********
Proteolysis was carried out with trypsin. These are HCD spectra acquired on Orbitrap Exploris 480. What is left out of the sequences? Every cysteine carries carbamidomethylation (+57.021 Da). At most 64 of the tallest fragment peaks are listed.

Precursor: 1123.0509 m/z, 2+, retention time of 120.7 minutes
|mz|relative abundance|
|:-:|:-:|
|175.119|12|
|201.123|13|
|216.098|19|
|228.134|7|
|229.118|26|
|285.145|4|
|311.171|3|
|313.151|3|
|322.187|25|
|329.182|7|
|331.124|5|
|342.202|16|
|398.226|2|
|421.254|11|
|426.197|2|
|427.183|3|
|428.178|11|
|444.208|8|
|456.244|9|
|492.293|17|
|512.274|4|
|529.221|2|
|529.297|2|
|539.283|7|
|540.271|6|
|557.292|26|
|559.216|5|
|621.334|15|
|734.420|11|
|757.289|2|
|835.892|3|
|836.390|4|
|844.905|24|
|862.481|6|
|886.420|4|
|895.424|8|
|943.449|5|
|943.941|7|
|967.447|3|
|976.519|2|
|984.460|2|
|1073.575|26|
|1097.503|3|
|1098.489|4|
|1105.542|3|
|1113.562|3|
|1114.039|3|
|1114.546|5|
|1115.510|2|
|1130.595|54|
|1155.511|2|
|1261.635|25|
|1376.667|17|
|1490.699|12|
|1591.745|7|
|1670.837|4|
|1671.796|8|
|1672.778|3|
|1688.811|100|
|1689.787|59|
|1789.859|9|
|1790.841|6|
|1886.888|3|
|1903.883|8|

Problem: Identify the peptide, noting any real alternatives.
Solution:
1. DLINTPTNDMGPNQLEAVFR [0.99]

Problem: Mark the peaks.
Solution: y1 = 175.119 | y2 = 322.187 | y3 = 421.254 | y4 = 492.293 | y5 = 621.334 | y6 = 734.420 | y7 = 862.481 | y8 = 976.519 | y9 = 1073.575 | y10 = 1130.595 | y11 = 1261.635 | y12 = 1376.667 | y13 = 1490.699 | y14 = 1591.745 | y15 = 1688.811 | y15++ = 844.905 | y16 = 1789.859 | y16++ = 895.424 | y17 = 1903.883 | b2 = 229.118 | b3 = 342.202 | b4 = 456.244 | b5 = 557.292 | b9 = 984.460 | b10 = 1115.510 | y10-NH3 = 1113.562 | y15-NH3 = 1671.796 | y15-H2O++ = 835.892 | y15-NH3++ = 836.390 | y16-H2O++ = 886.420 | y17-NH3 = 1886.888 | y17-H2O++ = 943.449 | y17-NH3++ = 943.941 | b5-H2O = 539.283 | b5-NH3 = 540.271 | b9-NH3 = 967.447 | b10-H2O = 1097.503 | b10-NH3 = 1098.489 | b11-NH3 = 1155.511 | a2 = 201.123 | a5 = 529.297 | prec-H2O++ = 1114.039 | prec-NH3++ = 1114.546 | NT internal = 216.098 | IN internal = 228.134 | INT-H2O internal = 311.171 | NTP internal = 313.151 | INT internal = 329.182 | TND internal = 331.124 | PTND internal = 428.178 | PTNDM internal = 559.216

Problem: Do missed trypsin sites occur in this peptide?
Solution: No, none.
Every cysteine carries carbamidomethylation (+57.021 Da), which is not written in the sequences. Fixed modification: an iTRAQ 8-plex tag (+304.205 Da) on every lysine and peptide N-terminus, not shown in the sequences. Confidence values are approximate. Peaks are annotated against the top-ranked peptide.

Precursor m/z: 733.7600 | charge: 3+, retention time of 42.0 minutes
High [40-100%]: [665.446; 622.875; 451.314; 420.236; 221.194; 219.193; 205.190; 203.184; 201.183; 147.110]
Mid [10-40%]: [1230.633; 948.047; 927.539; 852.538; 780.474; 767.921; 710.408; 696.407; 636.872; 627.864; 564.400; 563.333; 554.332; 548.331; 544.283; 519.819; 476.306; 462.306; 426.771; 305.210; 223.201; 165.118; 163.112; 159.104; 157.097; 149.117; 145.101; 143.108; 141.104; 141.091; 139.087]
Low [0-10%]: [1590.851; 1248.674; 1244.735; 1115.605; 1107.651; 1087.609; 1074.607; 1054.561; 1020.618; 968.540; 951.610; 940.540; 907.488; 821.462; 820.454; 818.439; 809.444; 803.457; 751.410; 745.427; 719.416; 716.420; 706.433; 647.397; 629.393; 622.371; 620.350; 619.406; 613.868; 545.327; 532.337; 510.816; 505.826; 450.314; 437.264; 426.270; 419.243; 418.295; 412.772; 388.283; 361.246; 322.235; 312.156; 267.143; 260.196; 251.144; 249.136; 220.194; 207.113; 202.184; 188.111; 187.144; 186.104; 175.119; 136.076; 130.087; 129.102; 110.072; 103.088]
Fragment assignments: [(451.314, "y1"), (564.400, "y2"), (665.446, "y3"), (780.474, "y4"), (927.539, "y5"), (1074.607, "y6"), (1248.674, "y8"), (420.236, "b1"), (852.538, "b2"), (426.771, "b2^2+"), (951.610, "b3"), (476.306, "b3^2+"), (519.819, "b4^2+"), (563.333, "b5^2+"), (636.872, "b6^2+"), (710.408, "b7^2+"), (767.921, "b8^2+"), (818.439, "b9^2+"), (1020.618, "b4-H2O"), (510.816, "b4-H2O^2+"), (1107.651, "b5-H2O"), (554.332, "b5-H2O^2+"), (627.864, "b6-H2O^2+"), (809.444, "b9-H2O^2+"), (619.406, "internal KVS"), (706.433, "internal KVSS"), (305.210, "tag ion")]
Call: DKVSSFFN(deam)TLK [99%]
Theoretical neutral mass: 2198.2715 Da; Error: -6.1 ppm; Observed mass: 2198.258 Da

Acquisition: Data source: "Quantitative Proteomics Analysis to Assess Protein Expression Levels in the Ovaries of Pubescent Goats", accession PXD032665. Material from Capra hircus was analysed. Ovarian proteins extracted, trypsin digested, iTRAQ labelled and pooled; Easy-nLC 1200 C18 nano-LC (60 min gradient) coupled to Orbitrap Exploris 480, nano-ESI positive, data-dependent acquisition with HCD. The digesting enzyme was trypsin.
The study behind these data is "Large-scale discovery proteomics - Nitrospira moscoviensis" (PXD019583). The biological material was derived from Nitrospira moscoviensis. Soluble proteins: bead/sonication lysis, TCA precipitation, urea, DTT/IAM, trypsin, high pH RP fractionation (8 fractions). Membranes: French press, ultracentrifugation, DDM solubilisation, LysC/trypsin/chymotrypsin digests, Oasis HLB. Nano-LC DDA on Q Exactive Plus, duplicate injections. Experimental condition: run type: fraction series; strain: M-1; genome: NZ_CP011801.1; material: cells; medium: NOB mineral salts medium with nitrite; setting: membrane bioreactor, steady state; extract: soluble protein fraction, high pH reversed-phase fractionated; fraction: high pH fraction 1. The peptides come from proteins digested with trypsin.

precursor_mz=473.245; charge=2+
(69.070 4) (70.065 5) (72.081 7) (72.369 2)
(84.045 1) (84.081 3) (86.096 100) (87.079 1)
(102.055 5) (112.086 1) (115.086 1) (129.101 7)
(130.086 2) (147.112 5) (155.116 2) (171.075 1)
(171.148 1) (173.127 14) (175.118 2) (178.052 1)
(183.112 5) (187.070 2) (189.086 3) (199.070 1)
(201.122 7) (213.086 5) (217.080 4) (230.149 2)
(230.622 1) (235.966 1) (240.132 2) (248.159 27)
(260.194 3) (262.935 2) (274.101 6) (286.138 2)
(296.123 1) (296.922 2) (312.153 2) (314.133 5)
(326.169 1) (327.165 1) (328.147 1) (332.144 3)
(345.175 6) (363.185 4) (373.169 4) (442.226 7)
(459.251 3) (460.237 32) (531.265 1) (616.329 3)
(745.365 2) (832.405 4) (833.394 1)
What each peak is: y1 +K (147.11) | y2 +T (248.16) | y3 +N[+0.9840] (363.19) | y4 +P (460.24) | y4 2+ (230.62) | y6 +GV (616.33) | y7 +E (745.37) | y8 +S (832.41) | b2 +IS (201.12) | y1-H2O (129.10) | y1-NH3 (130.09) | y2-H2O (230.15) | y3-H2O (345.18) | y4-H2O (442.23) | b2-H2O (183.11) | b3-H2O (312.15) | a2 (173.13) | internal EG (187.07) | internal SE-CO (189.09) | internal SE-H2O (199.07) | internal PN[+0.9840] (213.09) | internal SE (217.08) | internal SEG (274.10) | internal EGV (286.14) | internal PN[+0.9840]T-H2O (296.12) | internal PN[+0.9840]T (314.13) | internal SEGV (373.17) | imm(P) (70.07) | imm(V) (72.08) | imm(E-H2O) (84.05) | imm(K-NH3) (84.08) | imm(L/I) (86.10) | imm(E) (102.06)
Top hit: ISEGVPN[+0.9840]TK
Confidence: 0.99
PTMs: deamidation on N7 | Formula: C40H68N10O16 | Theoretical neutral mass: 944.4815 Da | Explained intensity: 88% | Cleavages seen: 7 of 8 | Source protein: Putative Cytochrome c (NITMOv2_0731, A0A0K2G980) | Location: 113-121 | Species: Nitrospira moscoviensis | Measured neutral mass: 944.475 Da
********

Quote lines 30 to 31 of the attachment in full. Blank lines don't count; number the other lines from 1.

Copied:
|557.292|26|
|559.216|5|